Grambling’s Art Department will exhibit Fahamu Pecou’s work until March 4. Pecou brings raw stereotypes in art form.
He uses images to make his audience not only aware of social issues but to also confront them.
“Less is more,” Pecou repeatedly states.
This 30-something, African-American male’s work speaks before he enters the room.
Nothing about him screams artist, short of his asymmetrical haircut.
Images of his alter ego in provocative poses, are sometimes accompanied by an attractive female wearing a “Fahamu Pecou Is The Shit” T-shirt.
Similar to the artist, the collection is not flashy or outspoken. Just real.
Pecou’s collection titled “All Falls Down” portrays the sagging pants phenomenon.
The paintings do not preach to the viewer, instead Pecou uses his work as a mirror.
He exaggerates the look and stigmas attached to it.
“Black men are complex,” says Pecou.
Young black men are continually presented images of themselves negatively.
This narrows their career choices to either rappers or athletes.
Pecou’s focuses on when self-preservation becomes self-destruction.
He addresses the “ideal black male” facades that cause some Black men to rot.
Pecou is also conscious of the stereotypes attached to relationships African-American men and women.
The women in his paintings take a stance and stray from the sidekick video vixen idea.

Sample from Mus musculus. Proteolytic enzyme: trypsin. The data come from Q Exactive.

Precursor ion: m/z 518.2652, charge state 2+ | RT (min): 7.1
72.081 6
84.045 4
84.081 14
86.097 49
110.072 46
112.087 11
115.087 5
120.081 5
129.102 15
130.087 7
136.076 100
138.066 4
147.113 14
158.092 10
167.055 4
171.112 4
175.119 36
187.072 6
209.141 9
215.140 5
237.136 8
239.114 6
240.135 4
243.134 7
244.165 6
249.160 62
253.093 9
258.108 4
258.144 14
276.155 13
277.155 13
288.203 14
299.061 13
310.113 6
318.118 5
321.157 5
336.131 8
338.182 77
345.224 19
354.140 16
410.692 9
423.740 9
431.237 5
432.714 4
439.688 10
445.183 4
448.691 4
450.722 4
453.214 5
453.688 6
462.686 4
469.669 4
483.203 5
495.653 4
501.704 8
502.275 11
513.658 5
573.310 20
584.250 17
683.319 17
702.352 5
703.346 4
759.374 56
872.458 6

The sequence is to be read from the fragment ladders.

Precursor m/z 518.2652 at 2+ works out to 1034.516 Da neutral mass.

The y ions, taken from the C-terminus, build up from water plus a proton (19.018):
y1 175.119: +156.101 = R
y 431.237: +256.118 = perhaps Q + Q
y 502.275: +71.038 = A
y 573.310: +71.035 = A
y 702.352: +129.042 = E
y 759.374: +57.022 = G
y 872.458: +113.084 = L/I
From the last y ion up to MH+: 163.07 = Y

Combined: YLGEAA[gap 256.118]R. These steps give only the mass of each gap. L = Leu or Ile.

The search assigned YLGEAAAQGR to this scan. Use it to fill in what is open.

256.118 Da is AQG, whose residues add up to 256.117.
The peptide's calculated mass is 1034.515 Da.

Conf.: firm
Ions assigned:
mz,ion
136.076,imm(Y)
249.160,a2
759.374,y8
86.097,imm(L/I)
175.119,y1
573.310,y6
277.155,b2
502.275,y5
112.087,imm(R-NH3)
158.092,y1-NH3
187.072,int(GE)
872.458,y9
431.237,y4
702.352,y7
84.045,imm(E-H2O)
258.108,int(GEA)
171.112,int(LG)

They are attractive and confident women with respect for their animated counterpart.
Pecou’s paintings are authentic and present fresh ideas for women.
Black men and women are immune to the idea of Black male “pimps” and seem to be shocked with images stating otherwise.
Pecou uses techniques in his paintings that help preserve his idea.
He subtly paints quotes from popular culture.
The viewer cannot help but nod his/her head with a smile after reading quotes such as “If you see police Warn-a-Brother’ and “King Kong ain’t got shit on me.”
Pecou is pleased with the feedback he receives.
His work is not biased or directed to a particular age group.
The majority of his paintings are bought by middle-aged White couples, who see the truth in his work, he says.
Pecou is not out protesting or making public speeches.
He is not the cocky hip-hop head sometimes portrayed in his work.
He doesn’t walk around with an entourage or body guards. Although he jokes that it’s a good look.
He is making change with a paint brush. Before he paints he prays.
He asks God to use him through his work.
His prayers have been heard.